(d) Whoever, lawfully having possession of, access to, control over, or being entrusted with any document, writing, code book, signal book, sketch, photograph, photographic negative, blueprint, plan, map, model, instrument, appliance, or note relating to the national defense, or information relating to the national defense which information the possessor has reason to believe could be used to the injury of the United States or to the advantage of any foreign nation, willfully communicates, delivers, transmits or causes to be communicated, delivered, or transmitted or attempts to communicate, deliver, transmit or cause to be communicated, delivered or transmitted the same to any person not entitled to receive it, or willfully retains the same and fails to deliver it on demand to the officer or employee of the United States entitled to receive it; or


Whoever, being entrusted with or having lawful possession or control of any document, writing, code book, signal book, sketch, photograph, photographic negative, blueprint, plan, map, model, instrument, appliance, note, or information, relating to the national defense, (1) through gross negligence permits the same to be removed from its proper place of custody or delivered to anyone in violation of his trust, or to be lost, stolen, abstracted, or destroyed, or (2) having knowledge that the same has been illegally removed from its proper place of custody or delivered to anyone in violation of its trust, or lost, or stolen, abstracted, or destroyed, and fails to make prompt report of such loss, theft, abstraction, or destruction to his superior officer—Shall be fined under this title or imprisoned not more than ten years, or both.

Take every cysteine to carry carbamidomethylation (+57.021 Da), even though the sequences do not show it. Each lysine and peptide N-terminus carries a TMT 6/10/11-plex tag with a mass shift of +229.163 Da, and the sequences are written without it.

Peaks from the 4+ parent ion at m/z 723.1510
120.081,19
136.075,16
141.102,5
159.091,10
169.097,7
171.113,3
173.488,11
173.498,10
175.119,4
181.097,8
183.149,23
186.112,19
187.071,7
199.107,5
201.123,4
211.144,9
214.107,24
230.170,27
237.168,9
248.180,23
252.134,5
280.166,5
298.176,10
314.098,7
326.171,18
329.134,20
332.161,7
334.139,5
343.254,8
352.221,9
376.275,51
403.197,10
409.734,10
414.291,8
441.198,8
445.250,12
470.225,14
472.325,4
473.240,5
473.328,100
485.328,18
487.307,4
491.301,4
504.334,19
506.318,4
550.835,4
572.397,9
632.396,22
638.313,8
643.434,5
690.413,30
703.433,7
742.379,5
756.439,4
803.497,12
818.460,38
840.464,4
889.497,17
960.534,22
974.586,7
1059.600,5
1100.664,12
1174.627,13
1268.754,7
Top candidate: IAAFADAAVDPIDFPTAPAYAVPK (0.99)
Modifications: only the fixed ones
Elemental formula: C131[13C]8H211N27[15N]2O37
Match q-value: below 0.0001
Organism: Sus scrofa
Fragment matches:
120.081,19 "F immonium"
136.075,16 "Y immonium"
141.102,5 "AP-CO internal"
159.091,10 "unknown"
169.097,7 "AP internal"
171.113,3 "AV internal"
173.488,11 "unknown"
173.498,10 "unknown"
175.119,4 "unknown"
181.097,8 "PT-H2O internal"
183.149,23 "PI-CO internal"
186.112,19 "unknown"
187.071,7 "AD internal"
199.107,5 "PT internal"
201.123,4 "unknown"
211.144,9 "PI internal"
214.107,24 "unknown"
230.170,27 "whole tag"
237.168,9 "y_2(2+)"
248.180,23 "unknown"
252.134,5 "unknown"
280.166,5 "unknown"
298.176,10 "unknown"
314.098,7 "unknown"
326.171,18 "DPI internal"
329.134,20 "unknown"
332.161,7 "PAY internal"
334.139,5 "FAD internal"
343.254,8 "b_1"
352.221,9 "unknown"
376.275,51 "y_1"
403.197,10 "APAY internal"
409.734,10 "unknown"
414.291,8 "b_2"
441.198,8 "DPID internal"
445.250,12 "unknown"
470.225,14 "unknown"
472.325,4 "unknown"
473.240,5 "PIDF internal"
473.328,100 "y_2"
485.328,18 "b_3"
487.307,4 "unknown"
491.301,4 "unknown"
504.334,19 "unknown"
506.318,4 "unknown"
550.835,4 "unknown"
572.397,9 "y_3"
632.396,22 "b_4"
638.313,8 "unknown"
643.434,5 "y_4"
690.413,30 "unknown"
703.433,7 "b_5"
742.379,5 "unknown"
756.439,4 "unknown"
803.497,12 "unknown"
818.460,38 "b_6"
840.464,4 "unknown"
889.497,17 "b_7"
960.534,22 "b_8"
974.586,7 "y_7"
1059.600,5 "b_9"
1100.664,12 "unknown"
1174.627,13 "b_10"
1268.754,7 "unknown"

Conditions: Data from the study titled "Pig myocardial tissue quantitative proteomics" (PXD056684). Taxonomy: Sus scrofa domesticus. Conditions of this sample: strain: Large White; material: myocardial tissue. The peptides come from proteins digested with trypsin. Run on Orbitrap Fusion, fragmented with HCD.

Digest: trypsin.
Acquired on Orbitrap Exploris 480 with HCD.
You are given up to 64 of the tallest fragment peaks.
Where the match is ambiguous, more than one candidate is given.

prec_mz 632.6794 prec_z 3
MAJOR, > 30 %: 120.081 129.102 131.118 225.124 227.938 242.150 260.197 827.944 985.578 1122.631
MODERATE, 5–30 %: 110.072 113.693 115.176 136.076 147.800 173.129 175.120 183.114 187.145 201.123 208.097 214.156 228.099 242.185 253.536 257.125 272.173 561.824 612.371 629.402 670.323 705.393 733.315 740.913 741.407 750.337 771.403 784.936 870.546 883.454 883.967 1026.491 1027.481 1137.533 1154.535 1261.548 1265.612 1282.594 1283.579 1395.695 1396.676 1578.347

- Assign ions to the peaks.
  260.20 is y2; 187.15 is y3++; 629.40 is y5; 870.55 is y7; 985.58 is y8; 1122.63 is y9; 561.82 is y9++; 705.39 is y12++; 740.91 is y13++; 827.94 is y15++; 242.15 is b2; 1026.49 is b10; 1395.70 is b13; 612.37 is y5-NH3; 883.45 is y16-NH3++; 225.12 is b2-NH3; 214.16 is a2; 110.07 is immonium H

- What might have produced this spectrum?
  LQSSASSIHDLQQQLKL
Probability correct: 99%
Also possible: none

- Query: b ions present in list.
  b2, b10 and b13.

18 U.S.C. Section 798

a) Whoever knowingly and willfully communicates, furnishes, transmits, or otherwise makes available to an unauthorized person, or publishes, or uses in any manner prejudicial to the safety or interest of the United States or for the benefit of any foreign government to the detriment of the United States any classified information—

(3) concerning the communication intelligence activities of the United States or any foreign government; or

(4) obtained by the processes of communication intelligence from the communications of any foreign government, knowing the same to have been obtained by such processes—

Shall be fined under this title or imprisoned not more than ten years, or both.
 50 U.S.C. 783

(a)Communication of classified information by Government officer or employee